When I finally had a 1st draft I was happy with I showed it to the record company, the client.  That’s how it worked. Once I had something I liked, I would show it to the client who would tell me whether they liked the path I was on. If so, we’d kick the first draft around 5 or 10 or 15 times, until everyone was happy with the final product. If, in the alternative, the client hated it I would be back at square one, using their ideas to form an entirely new first draft.

In this case Intrepid Records didn’t much like the bio. While it managed to capture the band and the dark underbelly of the city, it came across as far too portentous, far too weighty.  They said, “We like everything about it, except it’s far too serious. What if we made it a cartoon instead?”

It must be noted that the band was not my client. I only had to make the
record company happy. If the band liked the biography the record company
chose to represent them with, that it was a happy bonus.

I wasn’t sure how this raw-edged Goth band would like being turned into a cartoon, but that was hardly my problem. The record company was paying the shots and I won’t get paid until they approve a final draft. So I go back to my belfry with a new task: Create a band biography that is dark without being serious because it needs to come off as a cartoon while, at the same time, capture the essence of these individuals.  Amazingly, that’s just what I did. I used contact sheets of the band’s photo session to create a comic book featuring the band collectively and individually. The words inside the word balloons were their own words. The words of the comic book narrator (me) conveyed the dark throb of the city surrounding the band, while the off-camera record company exec kept putting his 2 cents in for the commercial considerations. Yeah, I know; it was weird as hell. When I went back with that new 1st draft I was fully prepared for them to reject it and throw me out of the office forever.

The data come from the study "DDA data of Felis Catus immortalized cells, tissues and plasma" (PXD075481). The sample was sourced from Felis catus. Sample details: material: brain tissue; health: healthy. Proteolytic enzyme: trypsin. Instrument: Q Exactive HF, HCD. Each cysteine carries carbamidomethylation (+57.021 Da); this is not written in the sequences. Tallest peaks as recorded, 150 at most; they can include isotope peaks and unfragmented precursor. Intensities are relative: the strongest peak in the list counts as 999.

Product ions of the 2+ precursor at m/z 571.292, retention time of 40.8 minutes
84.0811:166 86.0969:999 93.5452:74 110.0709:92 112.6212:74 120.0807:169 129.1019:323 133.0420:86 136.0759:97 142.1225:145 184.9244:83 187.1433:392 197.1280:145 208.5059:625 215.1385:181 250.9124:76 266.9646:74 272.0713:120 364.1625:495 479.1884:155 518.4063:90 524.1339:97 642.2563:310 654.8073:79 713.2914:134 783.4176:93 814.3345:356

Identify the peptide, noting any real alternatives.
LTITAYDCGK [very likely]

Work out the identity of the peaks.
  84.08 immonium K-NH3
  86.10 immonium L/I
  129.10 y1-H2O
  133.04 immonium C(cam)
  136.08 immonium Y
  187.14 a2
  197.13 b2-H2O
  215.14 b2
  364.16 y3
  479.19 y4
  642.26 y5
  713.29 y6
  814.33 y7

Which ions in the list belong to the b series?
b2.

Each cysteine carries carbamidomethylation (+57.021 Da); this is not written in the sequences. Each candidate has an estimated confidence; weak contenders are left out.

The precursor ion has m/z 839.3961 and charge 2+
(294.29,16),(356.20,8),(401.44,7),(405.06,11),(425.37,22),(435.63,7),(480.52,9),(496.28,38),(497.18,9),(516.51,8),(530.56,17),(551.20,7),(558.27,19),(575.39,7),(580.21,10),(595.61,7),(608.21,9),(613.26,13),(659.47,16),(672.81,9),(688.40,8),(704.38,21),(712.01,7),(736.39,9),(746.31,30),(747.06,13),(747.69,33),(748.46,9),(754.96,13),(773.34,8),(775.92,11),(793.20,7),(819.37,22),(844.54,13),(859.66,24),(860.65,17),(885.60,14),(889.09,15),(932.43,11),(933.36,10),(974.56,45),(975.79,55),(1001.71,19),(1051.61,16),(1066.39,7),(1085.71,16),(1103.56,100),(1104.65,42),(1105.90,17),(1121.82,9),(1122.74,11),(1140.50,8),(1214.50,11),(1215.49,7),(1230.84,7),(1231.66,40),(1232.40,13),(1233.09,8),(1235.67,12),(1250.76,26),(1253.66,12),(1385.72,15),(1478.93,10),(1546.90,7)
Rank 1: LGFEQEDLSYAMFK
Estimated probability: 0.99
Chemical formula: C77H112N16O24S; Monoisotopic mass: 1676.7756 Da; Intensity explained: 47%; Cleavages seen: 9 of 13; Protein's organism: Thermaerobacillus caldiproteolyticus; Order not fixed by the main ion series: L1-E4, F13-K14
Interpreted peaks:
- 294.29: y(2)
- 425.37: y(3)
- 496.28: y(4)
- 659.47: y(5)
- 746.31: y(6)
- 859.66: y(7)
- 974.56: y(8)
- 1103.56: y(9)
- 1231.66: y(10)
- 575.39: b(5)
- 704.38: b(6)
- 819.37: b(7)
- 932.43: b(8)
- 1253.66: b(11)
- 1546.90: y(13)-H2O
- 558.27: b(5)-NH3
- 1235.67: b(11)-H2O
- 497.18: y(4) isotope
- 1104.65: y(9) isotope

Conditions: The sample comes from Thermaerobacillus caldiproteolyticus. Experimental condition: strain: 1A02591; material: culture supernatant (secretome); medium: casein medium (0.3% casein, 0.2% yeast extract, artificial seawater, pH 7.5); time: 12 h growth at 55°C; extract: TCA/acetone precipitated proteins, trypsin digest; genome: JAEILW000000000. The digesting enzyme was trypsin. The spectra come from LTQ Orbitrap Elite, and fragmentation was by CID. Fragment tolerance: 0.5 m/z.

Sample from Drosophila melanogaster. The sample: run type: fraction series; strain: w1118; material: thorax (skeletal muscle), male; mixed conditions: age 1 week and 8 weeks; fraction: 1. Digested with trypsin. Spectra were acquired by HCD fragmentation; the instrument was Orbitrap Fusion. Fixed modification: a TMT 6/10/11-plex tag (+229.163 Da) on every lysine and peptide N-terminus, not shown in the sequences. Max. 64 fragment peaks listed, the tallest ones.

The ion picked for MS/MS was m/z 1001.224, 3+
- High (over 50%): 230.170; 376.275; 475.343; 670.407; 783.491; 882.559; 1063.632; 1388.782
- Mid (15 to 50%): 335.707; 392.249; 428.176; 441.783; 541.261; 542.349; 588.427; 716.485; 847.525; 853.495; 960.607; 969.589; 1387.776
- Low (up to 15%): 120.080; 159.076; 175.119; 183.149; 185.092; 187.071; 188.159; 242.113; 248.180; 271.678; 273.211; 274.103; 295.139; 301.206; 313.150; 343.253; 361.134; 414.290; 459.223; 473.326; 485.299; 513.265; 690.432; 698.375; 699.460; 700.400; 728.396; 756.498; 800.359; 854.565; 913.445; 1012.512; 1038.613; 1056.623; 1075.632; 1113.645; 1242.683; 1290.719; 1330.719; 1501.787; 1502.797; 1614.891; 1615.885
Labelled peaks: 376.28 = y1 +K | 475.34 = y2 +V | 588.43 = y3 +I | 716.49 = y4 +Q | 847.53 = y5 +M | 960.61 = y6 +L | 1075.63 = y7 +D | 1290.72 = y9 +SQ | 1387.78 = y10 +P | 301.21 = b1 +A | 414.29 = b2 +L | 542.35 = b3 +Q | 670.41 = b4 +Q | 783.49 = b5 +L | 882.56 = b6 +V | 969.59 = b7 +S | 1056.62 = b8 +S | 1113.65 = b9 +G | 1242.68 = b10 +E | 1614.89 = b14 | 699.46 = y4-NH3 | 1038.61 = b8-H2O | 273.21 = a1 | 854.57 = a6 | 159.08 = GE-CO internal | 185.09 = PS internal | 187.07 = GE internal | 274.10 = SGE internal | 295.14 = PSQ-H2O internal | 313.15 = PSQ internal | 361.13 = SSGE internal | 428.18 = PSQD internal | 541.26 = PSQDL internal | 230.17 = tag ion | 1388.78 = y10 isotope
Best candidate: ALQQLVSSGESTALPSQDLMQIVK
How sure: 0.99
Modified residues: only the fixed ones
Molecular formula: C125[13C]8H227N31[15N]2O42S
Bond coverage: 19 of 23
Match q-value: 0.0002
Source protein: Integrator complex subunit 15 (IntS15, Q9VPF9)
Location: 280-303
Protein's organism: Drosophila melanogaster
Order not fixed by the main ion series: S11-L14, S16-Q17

However, that’s not what happened. It was one of the few times in my career that a first draft of something was also the last draft. Everyone loved it except me. It’s not that I didn’t like the words I wrote, or the concept. It had always been the execution that bothered me. It was supposed to mimic a comic book, but I felt there was only a passing resemblance to a comic book. A typed narration at the bottom, with intentional strike-outs over intentional typos was not part of my concept.

No matter. I got paid.

Skip ahead some 25 years. . . .

Skip ahead some 25 years and my son, who was so much of a National Velvet fan when he was a teen that he bought the LP, tells me he’s going to be seeing National Velvet in Ottawa and will be taking one of the biographies I gave him a million years ago with him.

He returned with a happy surprise: The band not only autographed the bio, but part of the inscription was praise for the concept that I felt never worked properly.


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And thanks, Justin!!!

Here’s National Velvet’s big hit!!! Flesh Under Skin!!!

About Headly Westerfield

Calling himself “A liberally progressive, sarcastically cynical, iconoclastic polymath,” Headly Westerfield has been a professional writer all his adult life.